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20th January 1939
Page 39
Page 39, 20th January 1939 — WEIGH UP THE POSITION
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Which of the following most accurately describes the problem?

The problem of transport is one affecting the whole trade and commerce of the country,. Industry needs adequate transport facilities, whether by road, rail, canal or coastwise shipping, and the transport system of the country must be so moulded as to serve the best interests of industry and of the community.

It, however, Parliament agrees to remove the present railway-rates control, road 'transport demands, under the same plea of equality and fair competition as that put forward by the railways, the removal of licensing restrictions and of the right of the railways to object to the granting of licences to road transport.

Progress by Liaison Committee.

It will be remembered that in 1938 a Liaison Committee on Road Transport Rates, consisting of representatives of all national road-transport organizations, was established, and it has made considerable progress with its work. Already general standard conditions of carriage, and special conditions relating to dangerous goods, explosives, livestock and furniture are under consideration by the Area Rates Committees.

It is too soon to envisage the results Of the conversations between the Liaison Committee and the railway general managers, but with goodwill on both sides and the interests of trade and commerce safeguarded, a satisfactory solution can surely be anticFated at not too distant a date.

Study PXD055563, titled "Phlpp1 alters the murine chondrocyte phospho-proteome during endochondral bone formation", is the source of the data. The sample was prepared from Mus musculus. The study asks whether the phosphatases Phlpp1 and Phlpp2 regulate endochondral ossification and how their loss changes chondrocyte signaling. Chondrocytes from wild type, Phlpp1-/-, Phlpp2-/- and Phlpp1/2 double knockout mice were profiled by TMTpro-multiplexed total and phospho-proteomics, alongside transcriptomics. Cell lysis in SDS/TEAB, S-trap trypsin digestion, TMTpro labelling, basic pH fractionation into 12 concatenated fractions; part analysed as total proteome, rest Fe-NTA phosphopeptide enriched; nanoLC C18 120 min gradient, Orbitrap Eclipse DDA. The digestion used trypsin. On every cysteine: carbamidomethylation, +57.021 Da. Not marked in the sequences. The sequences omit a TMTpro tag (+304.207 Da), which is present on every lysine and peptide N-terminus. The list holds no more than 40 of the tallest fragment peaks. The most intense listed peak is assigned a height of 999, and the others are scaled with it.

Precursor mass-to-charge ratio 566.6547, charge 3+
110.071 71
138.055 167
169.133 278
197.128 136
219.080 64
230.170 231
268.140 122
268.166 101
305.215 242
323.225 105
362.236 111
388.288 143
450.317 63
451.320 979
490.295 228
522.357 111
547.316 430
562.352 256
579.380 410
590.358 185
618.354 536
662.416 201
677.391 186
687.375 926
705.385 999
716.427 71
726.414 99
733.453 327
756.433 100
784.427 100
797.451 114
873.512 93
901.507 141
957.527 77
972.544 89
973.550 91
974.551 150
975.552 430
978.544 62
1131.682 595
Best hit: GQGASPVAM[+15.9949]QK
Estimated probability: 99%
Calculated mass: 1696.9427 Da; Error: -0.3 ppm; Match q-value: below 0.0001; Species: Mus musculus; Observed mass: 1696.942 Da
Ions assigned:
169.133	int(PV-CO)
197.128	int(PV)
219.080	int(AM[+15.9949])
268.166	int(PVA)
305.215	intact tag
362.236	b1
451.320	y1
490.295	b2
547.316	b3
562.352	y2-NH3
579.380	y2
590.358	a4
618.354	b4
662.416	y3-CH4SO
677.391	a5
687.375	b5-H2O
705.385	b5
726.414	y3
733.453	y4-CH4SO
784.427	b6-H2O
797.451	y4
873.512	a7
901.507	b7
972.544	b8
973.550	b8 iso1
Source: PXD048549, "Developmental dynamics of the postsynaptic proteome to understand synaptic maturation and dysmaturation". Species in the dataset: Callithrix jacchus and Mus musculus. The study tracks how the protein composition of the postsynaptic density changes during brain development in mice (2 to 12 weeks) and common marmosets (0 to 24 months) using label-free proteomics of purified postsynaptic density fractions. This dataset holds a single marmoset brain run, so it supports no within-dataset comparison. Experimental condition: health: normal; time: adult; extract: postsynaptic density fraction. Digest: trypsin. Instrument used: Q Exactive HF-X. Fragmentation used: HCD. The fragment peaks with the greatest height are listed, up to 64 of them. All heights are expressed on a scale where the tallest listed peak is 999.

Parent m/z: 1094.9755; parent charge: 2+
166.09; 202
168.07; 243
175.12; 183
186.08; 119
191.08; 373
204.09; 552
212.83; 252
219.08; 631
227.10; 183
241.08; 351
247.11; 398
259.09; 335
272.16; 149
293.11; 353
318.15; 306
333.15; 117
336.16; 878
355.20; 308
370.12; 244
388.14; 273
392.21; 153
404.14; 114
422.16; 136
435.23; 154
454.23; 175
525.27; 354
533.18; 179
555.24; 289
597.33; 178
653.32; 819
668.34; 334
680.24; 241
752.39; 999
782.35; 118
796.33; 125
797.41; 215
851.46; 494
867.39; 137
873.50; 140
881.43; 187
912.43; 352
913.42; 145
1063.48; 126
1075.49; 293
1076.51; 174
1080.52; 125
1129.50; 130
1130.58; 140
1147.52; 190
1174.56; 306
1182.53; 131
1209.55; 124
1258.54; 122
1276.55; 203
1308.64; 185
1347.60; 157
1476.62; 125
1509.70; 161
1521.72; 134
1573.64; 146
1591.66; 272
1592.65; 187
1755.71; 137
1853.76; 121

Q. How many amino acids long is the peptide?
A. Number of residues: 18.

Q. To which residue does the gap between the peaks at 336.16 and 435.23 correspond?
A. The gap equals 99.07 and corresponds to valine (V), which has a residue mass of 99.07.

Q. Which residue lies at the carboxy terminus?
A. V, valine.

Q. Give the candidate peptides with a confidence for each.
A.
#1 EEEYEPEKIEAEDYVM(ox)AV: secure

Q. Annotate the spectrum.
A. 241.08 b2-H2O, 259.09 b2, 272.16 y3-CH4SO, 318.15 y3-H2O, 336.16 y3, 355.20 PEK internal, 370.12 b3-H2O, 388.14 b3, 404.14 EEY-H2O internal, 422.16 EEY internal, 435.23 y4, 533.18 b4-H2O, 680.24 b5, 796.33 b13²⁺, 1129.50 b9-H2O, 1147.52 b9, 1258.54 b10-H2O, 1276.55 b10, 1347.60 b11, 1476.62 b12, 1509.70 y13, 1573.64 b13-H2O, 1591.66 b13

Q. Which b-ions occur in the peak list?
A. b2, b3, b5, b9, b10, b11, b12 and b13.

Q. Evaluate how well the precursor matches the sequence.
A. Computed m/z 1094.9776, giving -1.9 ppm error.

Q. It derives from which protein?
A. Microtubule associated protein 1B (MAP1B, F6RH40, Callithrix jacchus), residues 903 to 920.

The question of wages is " well in the picture," in that steady progress is being made in setting up -the Central Wages Board and the Area Wages Boards to carry out the provisions of the Road Haulage Wages Act, 1938, If I, as a member of the old National Joint Conciliation Board, were to venture to give advice to the new Wages BoardS it would he to suggest that they adopt the policy of festina feats.

The Problem of Car Trailers.

A problem still facing the industry is the increased tendency to employ trailers behind private cars for purposes previously fulfilled by commercial motor vehicles. It is encouraging to know that the Minister, in response to representations made • by the 'C.M.U.A., and other organizations, urging him to bring the use of such cars and trailers within the provisions of the Road and Rail Traffic Act, 1933, . particularly in relation to mechanical &tries's, speeds and weights, hours, and the keeping of drivers' records; has asked the Transport Advisory Council to examine the position and to consider 'whether it be desirable to amend in any respect the present law.

It is well known that under the provisions of the draft " plating " regu lations it will be illegal to load a vehicle beyond the maximum laden weight which' its manufacturers consider to be safe, and maximum-ladenweight plates will be required on all goods-carrying "vehicles. The C.M.U.A. feels that this problem of overloading can be approached from another angle and it has informed the Minister that it cannot accept the plating principle unless it be accompanied by an increase to 30 m.p.h. in the speed limit for heavy motorcars, an increase to 9 tons in the maximum axle-weight and an amendment in the maximum width sufficient to fit the correct tyres to carry a 9-ton axle-weight.

IS it too much to expect that the Minister will, during the present year, put the necessary planning machinery into motion to give effect to the following resolution of the C.M.U.A.:— " The National Council of the C.M.U.A. unanimously supports a bold and vigorous policy of development of existing highways coupled with the construction of special motor roads, and urges that one, or, perhaps, two, special motor roads should be planned at once with a view to early construction. The nation needs, as a national asset, such motor roads to augment the present trunk roads as far as possible."